Vitamin C is an essential nutrient and antioxidant with several human health benefits. It is involved in bone formation, the prevention and treatment of many cardiovascular and neurodegenerative diseases, wound healing and keeping gums healthy.
Since vitamin C is water-soluble, you need to get adequate vitamin C supplementation from dietary sources, including kale, strawberries, kiwifruit, lemons, broccoli, and more.
According to the National Institutes of Health, the recommended daily intake for vitamin C is 75-90 mg and can go up to 120 mg for women during lactation (1).
Although only fair amounts of fruits and vegetables can help you meet your daily needs of vitamin C, most Americans turn to fortification and supplements to avoid falling short.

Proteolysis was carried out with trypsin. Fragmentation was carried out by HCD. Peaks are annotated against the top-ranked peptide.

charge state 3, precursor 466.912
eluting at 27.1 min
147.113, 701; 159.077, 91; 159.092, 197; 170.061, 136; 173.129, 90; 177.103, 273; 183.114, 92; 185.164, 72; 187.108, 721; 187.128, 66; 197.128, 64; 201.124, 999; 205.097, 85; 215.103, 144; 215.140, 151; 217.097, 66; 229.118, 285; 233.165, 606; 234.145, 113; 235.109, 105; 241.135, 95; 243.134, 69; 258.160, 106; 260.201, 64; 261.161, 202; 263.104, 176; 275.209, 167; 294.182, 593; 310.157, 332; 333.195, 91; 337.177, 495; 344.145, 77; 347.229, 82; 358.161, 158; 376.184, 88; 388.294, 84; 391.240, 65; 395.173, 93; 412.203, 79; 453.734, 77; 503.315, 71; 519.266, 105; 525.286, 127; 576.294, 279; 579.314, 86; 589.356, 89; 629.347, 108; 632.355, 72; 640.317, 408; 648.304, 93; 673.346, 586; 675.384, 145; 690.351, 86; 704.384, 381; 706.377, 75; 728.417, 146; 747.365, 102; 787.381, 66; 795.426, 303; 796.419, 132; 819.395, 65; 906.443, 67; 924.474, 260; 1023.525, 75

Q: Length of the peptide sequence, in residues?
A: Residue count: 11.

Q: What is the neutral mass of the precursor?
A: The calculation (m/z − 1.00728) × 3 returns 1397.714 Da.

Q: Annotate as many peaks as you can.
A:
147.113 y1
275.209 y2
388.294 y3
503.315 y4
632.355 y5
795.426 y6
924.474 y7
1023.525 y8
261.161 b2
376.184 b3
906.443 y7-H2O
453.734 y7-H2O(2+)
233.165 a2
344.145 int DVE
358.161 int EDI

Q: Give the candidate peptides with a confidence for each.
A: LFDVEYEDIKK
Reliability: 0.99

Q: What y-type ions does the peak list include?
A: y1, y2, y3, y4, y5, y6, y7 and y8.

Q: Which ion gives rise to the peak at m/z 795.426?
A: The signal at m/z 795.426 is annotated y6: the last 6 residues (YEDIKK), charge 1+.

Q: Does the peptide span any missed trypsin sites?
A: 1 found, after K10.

Here are 10 foods that contain higher vitamin C concentrations than that of oranges.
Thyme (Thymus vulgaris L.) is an immunity-boosting herb with potent antibacterial properties. A 3.5-ounce (100 grams) serving of fresh thyme has 101 calories and contains abundant amounts of vitamins and minerals, including 609 mg of potassium, 14 grams of dietary fiber and almost 266% of the recommended DV for vitamin C. Different cultures have recognized the therapeutic values of thyme and its extracts (e.g. thyme essential oil) and used them to alleviate coughs, lower blood pressure and improve movements in dyspraxia patients. Other notable uses include flavoring salads, repelling pests and removing mold.